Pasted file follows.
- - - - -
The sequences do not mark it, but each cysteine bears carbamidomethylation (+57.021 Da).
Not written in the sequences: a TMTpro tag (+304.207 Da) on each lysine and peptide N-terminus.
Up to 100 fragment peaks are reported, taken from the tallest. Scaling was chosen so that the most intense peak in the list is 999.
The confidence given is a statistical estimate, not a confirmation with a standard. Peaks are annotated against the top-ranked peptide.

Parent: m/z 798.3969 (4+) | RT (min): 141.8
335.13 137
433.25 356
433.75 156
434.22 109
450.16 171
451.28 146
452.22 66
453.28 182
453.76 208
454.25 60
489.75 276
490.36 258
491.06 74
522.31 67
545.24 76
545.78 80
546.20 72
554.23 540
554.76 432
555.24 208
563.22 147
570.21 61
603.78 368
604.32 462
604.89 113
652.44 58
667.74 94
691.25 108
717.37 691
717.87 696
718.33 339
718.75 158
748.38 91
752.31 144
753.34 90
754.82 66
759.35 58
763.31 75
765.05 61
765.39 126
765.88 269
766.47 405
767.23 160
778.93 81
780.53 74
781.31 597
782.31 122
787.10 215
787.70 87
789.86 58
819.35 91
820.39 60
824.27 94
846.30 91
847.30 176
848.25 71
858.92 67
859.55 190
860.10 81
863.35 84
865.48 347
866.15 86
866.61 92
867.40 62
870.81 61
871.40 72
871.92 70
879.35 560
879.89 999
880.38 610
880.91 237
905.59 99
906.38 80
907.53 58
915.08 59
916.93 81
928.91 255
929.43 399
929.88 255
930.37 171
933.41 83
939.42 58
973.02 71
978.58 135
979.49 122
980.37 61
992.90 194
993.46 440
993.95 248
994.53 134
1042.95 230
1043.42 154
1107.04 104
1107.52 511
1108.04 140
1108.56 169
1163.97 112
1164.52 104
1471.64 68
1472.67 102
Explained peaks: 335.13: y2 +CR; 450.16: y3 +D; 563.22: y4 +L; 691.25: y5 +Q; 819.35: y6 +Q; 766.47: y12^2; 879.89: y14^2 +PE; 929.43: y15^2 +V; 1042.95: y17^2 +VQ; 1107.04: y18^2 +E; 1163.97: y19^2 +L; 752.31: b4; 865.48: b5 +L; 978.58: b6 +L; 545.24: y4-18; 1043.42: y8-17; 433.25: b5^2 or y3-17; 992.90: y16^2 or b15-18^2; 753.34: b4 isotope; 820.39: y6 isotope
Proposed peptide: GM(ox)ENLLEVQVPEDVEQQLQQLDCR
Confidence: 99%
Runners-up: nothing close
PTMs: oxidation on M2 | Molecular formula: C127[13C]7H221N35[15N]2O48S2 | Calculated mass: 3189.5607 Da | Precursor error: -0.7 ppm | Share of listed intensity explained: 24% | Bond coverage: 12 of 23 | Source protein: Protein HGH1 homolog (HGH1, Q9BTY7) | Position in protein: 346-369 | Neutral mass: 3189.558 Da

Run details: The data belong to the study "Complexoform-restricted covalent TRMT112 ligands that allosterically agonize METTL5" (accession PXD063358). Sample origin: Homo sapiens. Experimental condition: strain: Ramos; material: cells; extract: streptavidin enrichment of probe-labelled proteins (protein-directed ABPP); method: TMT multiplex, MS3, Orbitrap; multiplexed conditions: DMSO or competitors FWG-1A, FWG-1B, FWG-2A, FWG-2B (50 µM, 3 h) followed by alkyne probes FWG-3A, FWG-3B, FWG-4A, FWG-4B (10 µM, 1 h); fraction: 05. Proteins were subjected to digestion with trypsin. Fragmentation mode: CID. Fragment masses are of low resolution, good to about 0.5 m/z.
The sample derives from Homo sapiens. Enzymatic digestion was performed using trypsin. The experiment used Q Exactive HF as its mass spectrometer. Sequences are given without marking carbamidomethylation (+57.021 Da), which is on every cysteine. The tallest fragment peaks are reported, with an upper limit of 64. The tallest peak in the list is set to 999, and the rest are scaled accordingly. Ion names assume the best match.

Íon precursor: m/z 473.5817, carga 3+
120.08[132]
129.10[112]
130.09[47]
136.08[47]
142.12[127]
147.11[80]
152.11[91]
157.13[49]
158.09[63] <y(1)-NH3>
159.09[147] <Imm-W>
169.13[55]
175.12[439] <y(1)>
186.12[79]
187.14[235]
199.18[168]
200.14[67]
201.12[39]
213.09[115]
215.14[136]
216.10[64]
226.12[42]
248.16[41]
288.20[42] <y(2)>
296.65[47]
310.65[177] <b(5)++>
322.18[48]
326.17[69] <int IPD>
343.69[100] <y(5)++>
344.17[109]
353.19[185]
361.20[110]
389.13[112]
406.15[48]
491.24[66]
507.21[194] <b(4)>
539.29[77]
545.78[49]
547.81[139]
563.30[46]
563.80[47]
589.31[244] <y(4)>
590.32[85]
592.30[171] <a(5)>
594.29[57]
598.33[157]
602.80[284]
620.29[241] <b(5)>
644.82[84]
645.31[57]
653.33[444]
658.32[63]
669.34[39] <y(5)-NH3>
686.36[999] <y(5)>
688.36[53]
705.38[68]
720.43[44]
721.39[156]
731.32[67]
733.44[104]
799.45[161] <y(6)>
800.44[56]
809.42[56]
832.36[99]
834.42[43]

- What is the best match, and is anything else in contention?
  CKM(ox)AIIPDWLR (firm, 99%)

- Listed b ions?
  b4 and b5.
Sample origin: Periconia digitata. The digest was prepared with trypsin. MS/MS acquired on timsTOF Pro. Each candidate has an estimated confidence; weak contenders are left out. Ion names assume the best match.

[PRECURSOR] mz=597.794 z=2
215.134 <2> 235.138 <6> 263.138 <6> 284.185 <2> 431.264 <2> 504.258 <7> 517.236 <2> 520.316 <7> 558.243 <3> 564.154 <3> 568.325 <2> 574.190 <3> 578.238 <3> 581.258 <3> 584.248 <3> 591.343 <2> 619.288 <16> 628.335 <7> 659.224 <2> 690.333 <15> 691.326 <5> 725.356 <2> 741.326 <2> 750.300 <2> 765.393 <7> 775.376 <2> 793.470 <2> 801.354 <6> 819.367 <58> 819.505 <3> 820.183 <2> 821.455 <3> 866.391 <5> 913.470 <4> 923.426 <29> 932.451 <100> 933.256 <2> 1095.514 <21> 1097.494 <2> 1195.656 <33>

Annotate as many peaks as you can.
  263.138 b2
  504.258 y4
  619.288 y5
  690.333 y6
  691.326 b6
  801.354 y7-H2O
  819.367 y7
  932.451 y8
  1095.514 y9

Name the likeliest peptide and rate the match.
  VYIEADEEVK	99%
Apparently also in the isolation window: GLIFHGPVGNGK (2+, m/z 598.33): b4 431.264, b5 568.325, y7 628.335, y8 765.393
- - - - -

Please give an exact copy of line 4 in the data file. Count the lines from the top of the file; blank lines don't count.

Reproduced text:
The confidence given is a statistical estimate, not a confirmation with a standard. Peaks are annotated against the top-ranked peptide.